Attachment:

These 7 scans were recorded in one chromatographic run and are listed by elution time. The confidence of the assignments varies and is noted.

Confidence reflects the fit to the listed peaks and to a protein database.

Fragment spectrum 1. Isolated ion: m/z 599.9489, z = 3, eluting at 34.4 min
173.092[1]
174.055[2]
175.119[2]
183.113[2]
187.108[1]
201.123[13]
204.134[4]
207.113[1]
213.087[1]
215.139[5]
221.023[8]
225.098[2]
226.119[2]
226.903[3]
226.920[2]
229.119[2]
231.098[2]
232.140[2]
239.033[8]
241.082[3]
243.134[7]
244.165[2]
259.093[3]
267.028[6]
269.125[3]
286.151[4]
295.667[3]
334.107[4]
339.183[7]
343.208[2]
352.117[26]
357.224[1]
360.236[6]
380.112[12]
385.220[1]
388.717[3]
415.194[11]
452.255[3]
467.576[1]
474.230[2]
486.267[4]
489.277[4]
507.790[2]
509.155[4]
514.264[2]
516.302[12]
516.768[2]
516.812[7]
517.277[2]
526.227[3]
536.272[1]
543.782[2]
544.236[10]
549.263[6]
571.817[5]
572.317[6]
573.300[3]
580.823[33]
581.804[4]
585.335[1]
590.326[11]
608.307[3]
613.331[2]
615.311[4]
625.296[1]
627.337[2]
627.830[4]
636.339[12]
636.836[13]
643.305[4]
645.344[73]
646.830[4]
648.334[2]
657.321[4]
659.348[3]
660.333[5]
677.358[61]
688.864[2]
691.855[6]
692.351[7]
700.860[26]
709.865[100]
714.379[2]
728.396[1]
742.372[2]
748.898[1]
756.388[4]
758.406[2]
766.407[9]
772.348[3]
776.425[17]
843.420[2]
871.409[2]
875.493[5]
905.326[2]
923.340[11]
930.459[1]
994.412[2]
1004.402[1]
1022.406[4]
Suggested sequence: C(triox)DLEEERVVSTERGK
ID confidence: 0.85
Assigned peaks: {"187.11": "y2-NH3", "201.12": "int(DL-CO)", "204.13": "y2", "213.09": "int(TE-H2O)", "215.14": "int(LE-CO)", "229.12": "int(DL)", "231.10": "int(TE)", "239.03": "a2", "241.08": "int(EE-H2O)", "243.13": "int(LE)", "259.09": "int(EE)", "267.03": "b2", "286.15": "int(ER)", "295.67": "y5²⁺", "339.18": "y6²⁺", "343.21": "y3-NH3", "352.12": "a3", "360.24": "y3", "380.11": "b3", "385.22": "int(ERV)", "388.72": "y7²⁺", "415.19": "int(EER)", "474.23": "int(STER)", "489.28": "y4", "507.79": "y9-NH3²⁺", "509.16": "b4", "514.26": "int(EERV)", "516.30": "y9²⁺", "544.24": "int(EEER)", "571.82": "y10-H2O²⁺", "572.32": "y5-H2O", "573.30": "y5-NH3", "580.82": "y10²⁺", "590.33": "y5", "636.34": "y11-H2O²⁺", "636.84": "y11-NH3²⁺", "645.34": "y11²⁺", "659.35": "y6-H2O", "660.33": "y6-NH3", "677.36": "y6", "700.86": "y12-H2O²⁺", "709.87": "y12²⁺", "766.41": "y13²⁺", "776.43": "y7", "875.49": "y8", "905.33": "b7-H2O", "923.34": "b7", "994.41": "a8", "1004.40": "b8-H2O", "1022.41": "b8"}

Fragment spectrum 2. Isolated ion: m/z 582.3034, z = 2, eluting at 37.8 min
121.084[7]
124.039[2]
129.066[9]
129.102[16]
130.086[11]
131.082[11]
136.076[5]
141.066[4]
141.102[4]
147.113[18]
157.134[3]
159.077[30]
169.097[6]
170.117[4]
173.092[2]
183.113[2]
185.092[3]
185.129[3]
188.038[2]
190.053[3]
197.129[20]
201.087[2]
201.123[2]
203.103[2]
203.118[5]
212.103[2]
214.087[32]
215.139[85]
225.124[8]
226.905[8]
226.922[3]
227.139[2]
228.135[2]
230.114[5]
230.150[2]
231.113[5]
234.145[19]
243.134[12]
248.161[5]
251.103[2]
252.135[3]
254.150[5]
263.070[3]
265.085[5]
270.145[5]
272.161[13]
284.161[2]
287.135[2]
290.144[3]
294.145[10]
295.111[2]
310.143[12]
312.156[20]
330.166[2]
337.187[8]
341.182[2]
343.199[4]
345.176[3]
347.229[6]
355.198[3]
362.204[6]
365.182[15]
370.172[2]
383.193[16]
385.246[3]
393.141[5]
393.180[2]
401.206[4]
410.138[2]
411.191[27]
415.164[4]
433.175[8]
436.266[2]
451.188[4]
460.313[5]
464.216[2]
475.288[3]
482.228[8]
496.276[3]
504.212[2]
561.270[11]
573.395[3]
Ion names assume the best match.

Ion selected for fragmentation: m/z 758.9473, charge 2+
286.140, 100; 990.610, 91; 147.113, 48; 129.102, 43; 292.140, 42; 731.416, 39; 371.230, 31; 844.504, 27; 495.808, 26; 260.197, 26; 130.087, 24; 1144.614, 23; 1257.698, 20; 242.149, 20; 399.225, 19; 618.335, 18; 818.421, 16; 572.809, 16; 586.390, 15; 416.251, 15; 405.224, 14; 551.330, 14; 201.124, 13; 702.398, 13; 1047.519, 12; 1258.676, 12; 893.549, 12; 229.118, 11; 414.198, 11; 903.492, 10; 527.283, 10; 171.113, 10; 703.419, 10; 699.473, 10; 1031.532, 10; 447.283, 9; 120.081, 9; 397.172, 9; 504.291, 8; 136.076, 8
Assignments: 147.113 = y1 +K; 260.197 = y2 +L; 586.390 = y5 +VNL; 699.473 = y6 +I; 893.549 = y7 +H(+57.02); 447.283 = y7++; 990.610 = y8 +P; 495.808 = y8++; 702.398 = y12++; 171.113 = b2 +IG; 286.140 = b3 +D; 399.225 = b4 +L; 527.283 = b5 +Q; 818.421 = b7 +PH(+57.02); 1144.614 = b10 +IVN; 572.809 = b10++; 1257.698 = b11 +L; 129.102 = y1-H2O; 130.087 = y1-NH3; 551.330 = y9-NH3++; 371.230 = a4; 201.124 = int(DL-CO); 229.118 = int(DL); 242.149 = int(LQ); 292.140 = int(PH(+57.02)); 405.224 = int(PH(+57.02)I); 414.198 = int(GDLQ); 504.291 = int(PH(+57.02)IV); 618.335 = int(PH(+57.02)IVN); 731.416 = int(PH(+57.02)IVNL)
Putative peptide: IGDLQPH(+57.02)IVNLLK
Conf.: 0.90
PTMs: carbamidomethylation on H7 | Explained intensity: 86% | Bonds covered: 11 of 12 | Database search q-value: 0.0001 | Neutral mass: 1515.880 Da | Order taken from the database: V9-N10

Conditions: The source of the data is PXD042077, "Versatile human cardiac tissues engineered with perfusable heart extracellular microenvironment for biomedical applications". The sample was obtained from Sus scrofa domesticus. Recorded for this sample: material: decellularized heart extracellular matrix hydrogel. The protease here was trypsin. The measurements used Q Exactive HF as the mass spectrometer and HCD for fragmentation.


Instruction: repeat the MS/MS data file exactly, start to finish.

These 7 scans were recorded in one chromatographic run and are listed by elution time. The confidence of the assignments varies and is noted.

Confidence reflects the fit to the listed peaks and to a protein database.

Fragment spectrum 1. Isolated ion: m/z 599.9489, z = 3, eluting at 34.4 min
173.092[1]
174.055[2]
175.119[2]
183.113[2]
187.108[1]
201.123[13]
204.134[4]
207.113[1]
213.087[1]
215.139[5]
221.023[8]
225.098[2]
226.119[2]
226.903[3]
226.920[2]
229.119[2]
231.098[2]
232.140[2]
239.033[8]
241.082[3]
243.134[7]
244.165[2]
259.093[3]
267.028[6]
269.125[3]
286.151[4]
295.667[3]
334.107[4]
339.183[7]
343.208[2]
352.117[26]
357.224[1]
360.236[6]
380.112[12]
385.220[1]
388.717[3]
415.194[11]
452.255[3]
467.576[1]
474.230[2]
486.267[4]
489.277[4]
507.790[2]
509.155[4]
514.264[2]
516.302[12]
516.768[2]
516.812[7]
517.277[2]
526.227[3]
536.272[1]
543.782[2]
544.236[10]
549.263[6]
571.817[5]
572.317[6]
573.300[3]
580.823[33]
581.804[4]
585.335[1]
590.326[11]
608.307[3]
613.331[2]
615.311[4]
625.296[1]
627.337[2]
627.830[4]
636.339[12]
636.836[13]
643.305[4]
645.344[73]
646.830[4]
648.334[2]
657.321[4]
659.348[3]
660.333[5]
677.358[61]
688.864[2]
691.855[6]
692.351[7]
700.860[26]
709.865[100]
714.379[2]
728.396[1]
742.372[2]
748.898[1]
756.388[4]
758.406[2]
766.407[9]
772.348[3]
776.425[17]
843.420[2]
871.409[2]
875.493[5]
905.326[2]
923.340[11]
930.459[1]
994.412[2]
1004.402[1]
1022.406[4]
Suggested sequence: C(triox)DLEEERVVSTERGK
ID confidence: 0.85
Assigned peaks: {"187.11": "y2-NH3", "201.12": "int(DL-CO)", "204.13": "y2", "213.09": "int(TE-H2O)", "215.14": "int(LE-CO)", "229.12": "int(DL)", "231.10": "int(TE)", "239.03": "a2", "241.08": "int(EE-H2O)", "243.13": "int(LE)", "259.09": "int(EE)", "267.03": "b2", "286.15": "int(ER)", "295.67": "y5²⁺", "339.18": "y6²⁺", "343.21": "y3-NH3", "352.12": "a3", "360.24": "y3", "380.11": "b3", "385.22": "int(ERV)", "388.72": "y7²⁺", "415.19": "int(EER)", "474.23": "int(STER)", "489.28": "y4", "507.79": "y9-NH3²⁺", "509.16": "b4", "514.26": "int(EERV)", "516.30": "y9²⁺", "544.24": "int(EEER)", "571.82": "y10-H2O²⁺", "572.32": "y5-H2O", "573.30": "y5-NH3", "580.82": "y10²⁺", "590.33": "y5", "636.34": "y11-H2O²⁺", "636.84": "y11-NH3²⁺", "645.34": "y11²⁺", "659.35": "y6-H2O", "660.33": "y6-NH3", "677.36": "y6", "700.86": "y12-H2O²⁺", "709.87": "y12²⁺", "766.41": "y13²⁺", "776.43": "y7", "875.49": "y8", "905.33": "b7-H2O", "923.34": "b7", "994.41": "a8", "1004.40": "b8-H2O", "1022.41": "b8"}

Fragment spectrum 2. Isolated ion: m/z 582.3034, z = 2, eluting at 37.8 min
121.084[7]
124.039[2]
129.066[9]
129.102[16]
130.086[11]
131.082[11]
136.076[5]
141.066[4]
141.102[4]
147.113[18]
157.134[3]
159.077[30]
169.097[6]
170.117[4]
173.092[2]
183.113[2]
185.092[3]
185.129[3]
188.038[2]
190.053[3]
197.129[20]
201.087[2]
201.123[2]
203.103[2]
203.118[5]
212.103[2]
214.087[32]
215.139[85]
225.124[8]
226.905[8]
226.922[3]
227.139[2]
228.135[2]
230.114[5]
230.150[2]
231.113[5]
234.145[19]
243.134[12]
248.161[5]
251.103[2]
252.135[3]
254.150[5]
263.070[3]
265.085[5]
270.145[5]
272.161[13]
284.161[2]
287.135[2]
290.144[3]
294.145[10]
295.111[2]
310.143[12]
312.156[20]
330.166[2]
337.187[8]
341.182[2]
343.199[4]
345.176[3]
347.229[6]
355.198[3]
362.204[6]
365.182[15]
370.172[2]
383.193[16]
385.246[3]
393.141[5]
393.180[2]
401.206[4]
410.138[2]
411.191[27]
415.164[4]
433.175[8]
436.266[2]
451.188[4]
460.313[5]
464.216[2]
475.288[3]
482.228[8]
496.276[3]
504.212[2]
561.270[11]
573.395[3]
Ion names assume the best match.

Ion selected for fragmentation: m/z 758.9473, charge 2+
286.140, 100; 990.610, 91; 147.113, 48; 129.102, 43; 292.140, 42; 731.416, 39; 371.230, 31; 844.504, 27; 495.808, 26; 260.197, 26; 130.087, 24; 1144.614, 23; 1257.698, 20; 242.149, 20; 399.225, 19; 618.335, 18; 818.421, 16; 572.809, 16; 586.390, 15; 416.251, 15; 405.224, 14; 551.330, 14; 201.124, 13; 702.398, 13; 1047.519, 12; 1258.676, 12; 893.549, 12; 229.118, 11; 414.198, 11; 903.492, 10; 527.283, 10; 171.113, 10; 703.419, 10; 699.473, 10; 1031.532, 10; 447.283, 9; 120.081, 9; 397.172, 9; 504.291, 8; 136.076, 8
Assignments: 147.113 = y1 +K; 260.197 = y2 +L; 586.390 = y5 +VNL; 699.473 = y6 +I; 893.549 = y7 +H(+57.02); 447.283 = y7++; 990.610 = y8 +P; 495.808 = y8++; 702.398 = y12++; 171.113 = b2 +IG; 286.140 = b3 +D; 399.225 = b4 +L; 527.283 = b5 +Q; 818.421 = b7 +PH(+57.02); 1144.614 = b10 +IVN; 572.809 = b10++; 1257.698 = b11 +L; 129.102 = y1-H2O; 130.087 = y1-NH3; 551.330 = y9-NH3++; 371.230 = a4; 201.124 = int(DL-CO); 229.118 = int(DL); 242.149 = int(LQ); 292.140 = int(PH(+57.02)); 405.224 = int(PH(+57.02)I); 414.198 = int(GDLQ); 504.291 = int(PH(+57.02)IV); 618.335 = int(PH(+57.02)IVN); 731.416 = int(PH(+57.02)IVNL)
Putative peptide: IGDLQPH(+57.02)IVNLLK
Conf.: 0.90
PTMs: carbamidomethylation on H7 | Explained intensity: 86% | Bonds covered: 11 of 12 | Database search q-value: 0.0001 | Neutral mass: 1515.880 Da | Order taken from the database: V9-N10

Conditions: The source of the data is PXD042077, "Versatile human cardiac tissues engineered with perfusable heart extracellular microenvironment for biomedical applications". The sample was obtained from Sus scrofa domesticus. Recorded for this sample: material: decellularized heart extracellular matrix hydrogel. The protease here was trypsin. The measurements used Q Exactive HF as the mass spectrometer and HCD for fragmentation.